The answer, of course, is that state and local government revenues are plunging along with the economy — and unlike the federal government, lower-level governments can’t borrow their way through the crisis. Partly that’s because these governments, unlike the feds, are subject to balanced-budget rules. But even if they weren’t, running temporary deficits would be difficult. Investors, driven by fear, are refusing to buy anything except federal debt, and those states that can borrow at all are being forced to pay punitive interest rates.
Are governors responsible for their own predicament? To some extent. Arnold Schwarzenegger, in particular, deserves some jeers. He became governor in the first place because voters were outraged over his predecessor’s budget problems, but he did nothing to secure the state’s fiscal future — and he now faces a projected budget deficit bigger than the one that did in Gray Davis.
But even the best-run states are in deep trouble. Anyway, we shouldn’t punish our fellow citizens and our economy to spite a few local politicians.
What can be done? Ted Strickland, the governor of Ohio, is pushing for federal aid to the states on three fronts: help for the neediest, in the form of funding for food stamps and Medicaid; federal funding of state- and local-level infrastructure projects; and federal aid to education. That sounds right — and if the numbers Mr. Strickland proposes are huge, so is the crisis.
And once the crisis is behind us, we should rethink the way we pay for key public services.
As a nation, we don’t believe that our fellow citizens should go without essential health care. Why, then, does a large share of funding for Medicaid come from state governments, which are forced to cut the program precisely when it’s needed most?
An educated population is a national resource. Why, then, is basic education mainly paid for by local governments, which are forced to neglect the next generation every time the economy hits a rough patch?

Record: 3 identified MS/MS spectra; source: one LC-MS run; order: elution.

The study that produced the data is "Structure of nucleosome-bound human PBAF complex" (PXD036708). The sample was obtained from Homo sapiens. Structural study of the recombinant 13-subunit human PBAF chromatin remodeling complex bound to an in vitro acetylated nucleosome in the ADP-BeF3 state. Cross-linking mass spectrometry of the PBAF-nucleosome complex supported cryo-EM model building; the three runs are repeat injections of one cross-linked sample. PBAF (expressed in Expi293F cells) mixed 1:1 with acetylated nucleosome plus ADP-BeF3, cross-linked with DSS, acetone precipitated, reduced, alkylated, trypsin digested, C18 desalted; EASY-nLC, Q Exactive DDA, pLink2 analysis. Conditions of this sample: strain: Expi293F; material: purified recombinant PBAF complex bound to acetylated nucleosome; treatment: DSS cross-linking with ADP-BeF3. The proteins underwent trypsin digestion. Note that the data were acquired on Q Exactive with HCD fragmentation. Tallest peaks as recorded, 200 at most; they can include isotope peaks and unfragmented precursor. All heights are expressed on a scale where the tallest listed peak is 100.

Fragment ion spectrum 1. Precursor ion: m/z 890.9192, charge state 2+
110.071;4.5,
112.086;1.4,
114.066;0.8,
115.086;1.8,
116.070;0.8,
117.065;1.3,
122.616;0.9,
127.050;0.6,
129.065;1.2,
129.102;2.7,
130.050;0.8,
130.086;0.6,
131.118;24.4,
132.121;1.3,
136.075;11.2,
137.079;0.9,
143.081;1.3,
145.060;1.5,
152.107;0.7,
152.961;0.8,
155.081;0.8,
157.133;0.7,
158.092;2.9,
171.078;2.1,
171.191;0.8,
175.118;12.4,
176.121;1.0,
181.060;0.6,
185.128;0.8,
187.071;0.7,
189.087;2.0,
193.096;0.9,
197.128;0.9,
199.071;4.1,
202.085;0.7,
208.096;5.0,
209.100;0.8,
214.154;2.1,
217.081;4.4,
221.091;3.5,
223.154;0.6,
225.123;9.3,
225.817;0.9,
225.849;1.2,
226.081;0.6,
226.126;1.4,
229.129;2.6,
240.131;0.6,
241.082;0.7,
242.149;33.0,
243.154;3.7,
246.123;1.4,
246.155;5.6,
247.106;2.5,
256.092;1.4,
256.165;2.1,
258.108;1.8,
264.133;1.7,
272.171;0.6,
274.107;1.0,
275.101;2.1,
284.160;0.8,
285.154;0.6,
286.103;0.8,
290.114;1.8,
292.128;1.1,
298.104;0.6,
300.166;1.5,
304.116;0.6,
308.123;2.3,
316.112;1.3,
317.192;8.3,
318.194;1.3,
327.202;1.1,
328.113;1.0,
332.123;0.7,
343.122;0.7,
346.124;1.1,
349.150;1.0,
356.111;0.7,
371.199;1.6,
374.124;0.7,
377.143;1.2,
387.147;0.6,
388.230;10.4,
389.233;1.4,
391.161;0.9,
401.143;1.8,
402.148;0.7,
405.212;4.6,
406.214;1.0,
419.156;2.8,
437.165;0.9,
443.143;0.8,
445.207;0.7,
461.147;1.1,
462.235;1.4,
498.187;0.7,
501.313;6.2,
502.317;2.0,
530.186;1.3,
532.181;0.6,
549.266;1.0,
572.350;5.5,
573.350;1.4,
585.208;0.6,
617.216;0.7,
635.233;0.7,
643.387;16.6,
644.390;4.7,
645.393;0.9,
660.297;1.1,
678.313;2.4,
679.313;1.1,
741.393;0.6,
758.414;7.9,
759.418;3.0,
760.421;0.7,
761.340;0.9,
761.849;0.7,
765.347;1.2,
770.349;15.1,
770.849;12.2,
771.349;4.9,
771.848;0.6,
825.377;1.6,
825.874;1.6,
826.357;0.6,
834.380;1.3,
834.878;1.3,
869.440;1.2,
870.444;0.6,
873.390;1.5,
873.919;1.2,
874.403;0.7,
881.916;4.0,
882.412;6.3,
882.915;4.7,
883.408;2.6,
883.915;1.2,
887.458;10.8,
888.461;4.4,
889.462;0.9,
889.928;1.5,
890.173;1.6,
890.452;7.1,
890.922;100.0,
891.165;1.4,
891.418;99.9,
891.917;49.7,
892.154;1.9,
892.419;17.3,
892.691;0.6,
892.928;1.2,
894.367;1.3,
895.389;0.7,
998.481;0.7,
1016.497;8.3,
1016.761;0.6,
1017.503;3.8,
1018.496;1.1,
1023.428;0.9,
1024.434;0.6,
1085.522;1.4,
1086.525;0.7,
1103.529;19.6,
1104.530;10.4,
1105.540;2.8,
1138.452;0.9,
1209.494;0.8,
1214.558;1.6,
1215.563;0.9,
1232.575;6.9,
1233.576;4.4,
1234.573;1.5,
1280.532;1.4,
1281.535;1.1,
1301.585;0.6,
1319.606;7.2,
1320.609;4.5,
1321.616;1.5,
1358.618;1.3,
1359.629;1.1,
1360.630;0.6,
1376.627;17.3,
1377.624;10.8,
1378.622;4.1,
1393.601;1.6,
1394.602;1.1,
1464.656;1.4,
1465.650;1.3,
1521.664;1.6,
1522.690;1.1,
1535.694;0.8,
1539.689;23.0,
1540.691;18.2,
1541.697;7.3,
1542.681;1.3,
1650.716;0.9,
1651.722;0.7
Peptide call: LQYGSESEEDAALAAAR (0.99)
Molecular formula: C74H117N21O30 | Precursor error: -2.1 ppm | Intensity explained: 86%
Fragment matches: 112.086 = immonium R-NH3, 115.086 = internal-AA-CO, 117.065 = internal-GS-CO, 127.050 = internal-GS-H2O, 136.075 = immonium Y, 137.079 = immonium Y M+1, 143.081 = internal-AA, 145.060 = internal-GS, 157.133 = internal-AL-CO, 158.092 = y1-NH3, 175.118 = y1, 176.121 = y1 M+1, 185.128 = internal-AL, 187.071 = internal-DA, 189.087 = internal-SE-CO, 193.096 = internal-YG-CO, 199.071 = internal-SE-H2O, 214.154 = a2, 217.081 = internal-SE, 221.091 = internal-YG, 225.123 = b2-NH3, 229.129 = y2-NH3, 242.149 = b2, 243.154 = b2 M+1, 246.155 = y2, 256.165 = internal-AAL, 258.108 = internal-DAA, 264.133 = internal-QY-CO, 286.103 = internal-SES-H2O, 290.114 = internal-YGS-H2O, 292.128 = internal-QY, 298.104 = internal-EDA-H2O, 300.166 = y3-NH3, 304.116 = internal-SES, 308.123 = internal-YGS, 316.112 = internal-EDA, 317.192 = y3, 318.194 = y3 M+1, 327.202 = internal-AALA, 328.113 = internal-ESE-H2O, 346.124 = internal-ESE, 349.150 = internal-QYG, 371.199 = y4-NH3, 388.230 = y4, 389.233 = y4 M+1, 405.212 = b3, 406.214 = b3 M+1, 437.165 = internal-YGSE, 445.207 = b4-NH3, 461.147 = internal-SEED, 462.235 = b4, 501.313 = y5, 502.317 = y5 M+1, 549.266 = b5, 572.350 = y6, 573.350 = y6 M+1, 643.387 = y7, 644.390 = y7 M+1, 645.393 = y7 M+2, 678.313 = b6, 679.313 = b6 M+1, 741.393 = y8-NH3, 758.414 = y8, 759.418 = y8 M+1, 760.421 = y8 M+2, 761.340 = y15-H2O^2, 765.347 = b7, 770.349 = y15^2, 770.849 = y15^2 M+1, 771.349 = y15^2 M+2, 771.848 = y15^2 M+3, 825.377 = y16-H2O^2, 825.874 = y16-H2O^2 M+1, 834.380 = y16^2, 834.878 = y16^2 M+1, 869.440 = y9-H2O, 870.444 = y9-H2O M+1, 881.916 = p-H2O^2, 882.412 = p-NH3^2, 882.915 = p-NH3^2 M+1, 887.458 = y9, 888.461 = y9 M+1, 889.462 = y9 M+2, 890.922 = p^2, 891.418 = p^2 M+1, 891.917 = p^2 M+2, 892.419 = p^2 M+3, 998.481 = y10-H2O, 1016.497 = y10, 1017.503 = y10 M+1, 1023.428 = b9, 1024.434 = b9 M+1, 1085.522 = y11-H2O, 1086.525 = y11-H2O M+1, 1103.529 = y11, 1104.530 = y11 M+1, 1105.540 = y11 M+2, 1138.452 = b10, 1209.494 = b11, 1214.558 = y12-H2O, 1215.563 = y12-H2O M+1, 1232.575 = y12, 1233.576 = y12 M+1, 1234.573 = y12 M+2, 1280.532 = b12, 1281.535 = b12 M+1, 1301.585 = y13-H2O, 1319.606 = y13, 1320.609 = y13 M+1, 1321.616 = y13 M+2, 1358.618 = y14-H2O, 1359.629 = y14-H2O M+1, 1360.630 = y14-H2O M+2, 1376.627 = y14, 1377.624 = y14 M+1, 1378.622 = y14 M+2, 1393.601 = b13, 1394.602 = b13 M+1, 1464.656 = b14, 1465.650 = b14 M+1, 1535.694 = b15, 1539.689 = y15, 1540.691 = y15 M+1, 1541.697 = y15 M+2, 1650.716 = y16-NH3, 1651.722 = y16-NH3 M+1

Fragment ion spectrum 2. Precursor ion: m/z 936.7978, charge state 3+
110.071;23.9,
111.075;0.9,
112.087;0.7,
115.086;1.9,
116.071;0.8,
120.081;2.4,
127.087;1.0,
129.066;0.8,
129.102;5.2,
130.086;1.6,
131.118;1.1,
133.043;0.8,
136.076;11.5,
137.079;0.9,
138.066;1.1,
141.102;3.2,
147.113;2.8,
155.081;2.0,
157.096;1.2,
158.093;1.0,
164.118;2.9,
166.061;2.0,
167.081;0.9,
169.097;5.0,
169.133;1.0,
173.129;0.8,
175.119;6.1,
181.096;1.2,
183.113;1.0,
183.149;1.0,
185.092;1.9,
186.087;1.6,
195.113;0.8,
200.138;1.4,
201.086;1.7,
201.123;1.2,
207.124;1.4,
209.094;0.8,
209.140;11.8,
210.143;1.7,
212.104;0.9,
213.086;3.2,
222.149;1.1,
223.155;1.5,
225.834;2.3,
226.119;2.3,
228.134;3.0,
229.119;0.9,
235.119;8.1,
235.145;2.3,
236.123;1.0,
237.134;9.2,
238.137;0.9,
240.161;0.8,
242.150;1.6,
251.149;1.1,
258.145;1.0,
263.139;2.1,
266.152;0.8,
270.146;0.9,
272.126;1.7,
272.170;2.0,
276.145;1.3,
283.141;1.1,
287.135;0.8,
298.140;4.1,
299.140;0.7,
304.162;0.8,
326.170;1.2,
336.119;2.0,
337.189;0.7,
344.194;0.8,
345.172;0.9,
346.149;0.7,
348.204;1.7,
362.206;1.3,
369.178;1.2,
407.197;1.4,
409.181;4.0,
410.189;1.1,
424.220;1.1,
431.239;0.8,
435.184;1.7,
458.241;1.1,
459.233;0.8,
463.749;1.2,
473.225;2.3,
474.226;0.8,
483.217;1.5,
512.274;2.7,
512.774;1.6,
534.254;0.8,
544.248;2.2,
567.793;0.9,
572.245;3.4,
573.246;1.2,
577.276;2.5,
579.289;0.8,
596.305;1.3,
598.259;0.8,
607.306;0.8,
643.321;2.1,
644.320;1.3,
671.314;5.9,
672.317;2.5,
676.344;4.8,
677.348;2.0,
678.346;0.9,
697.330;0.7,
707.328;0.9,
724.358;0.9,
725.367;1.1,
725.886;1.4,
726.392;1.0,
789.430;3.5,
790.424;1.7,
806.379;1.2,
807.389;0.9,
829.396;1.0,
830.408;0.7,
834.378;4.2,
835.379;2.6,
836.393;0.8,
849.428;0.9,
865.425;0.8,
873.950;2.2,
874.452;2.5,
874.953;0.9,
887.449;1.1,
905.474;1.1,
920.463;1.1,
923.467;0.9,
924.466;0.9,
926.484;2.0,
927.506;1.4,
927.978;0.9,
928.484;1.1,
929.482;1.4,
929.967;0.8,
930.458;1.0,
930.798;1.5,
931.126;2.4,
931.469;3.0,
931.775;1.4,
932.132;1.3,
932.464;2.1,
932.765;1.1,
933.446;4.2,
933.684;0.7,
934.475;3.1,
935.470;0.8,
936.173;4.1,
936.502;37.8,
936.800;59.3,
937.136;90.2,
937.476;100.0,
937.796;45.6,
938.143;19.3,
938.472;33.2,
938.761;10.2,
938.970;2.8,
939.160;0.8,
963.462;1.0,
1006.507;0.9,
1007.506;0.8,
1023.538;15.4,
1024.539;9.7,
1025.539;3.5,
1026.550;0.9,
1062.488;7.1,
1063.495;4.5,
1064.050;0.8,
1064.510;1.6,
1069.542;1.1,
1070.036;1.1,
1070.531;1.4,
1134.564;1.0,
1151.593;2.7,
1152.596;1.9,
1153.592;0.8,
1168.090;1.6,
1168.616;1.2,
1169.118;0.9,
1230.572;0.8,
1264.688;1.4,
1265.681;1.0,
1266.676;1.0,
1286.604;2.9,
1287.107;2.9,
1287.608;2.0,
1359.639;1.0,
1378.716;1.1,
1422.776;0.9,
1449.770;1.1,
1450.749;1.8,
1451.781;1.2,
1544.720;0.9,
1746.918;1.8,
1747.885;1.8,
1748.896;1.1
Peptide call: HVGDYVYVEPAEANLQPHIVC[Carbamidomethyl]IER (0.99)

And why should investments in infrastructure, which will serve the nation for decades, be at the mercy of short-run fluctuations in local budgets?
That’s for later. The priority right now is to fight off the attack of the 50 Herbert Hoovers, and make sure that the fiscal problems of the states don’t make the economic crisis even worse. »
Wednesday, January 7, 2009
Harry Reid's problems are not so easily fixed. Reid is so annoyingly stupid we must find someone with a brain and a less annoying affect to be the Majority Leader of the Senate. Move over Harry, you're too dumb to lead anything. Yes, I know Blago offends us all, but he did one very smart thing in picking Roland Burris to fill Obama's vacant Senate seat.
Burris is qualified to fill the seat and he may be the only Chicago politician who could stand the scrutiny. He is not wealthy enough nor influential enough to buy the appointment, and he is a nice, charming, well spoken... Bla, bla, bla. Yes, Harry Reid has met with Burris and has pronounce him "a nice, charming, well spoken..." "Clean?" was clean the word you were looking for Harry? Yes, the photo ops abound today, more on that tomorrow. But really, Harry, when you put me to sleep while talking to David Gregory on Meet the Press, you're one very dull bit of Milk Toast. Milk-Toast Harry, the Mormon Male, it's time to move over.
Tuesday, January 6, 2009
I have a friend in Portland, Larry, (actually he was my very first boyfriend) who said he'd help me do a final edit. When I got ready to send him chunks of the book, our computers were incompatible. I worked on a Dell PC in Word, he worked on a Mac and I didn't know how to convert what I worked on, into something he would be able to read, and he didn't know how either. That's where the charming, capable, and very talented Phillip, of Sitenoise, came into my life. I still have trouble with the lingo. I think it's possible that at least once a week I embarrass or irritate Phillip in one way or another, and yet he keeps talking to me. I could be paranoid, but then again, maybe not. Larry and Phillip were friends, and Phillip was the one who helped Larry (who is also a writer) when he needed technical help now and then. Larry had the nerve to ask Phillip to help me. I often wonder if he regrets the decision to help me out. Because here we are a year and a half later, and now we're linked, publicly.
I'm not sure I've ever met a more generous man than Phillip. If you're Phillip's friend, you're damn lucky. He's smart. He's funny. He can write really well, and does. And he's a patient and persistent teacher. The things I have learned in this short time amaze me every day. I would never have made the attempt to do this without his help. And one of the things he insisted would make a big difference in my writing experience was to get me on a Mac. I love my IMac. It was my last big splurge. Phillip picked the goodies I might need to make my writing life easier. He gave me music files and other goodies. I have the world at my finger tips thanks to Phillips guidance.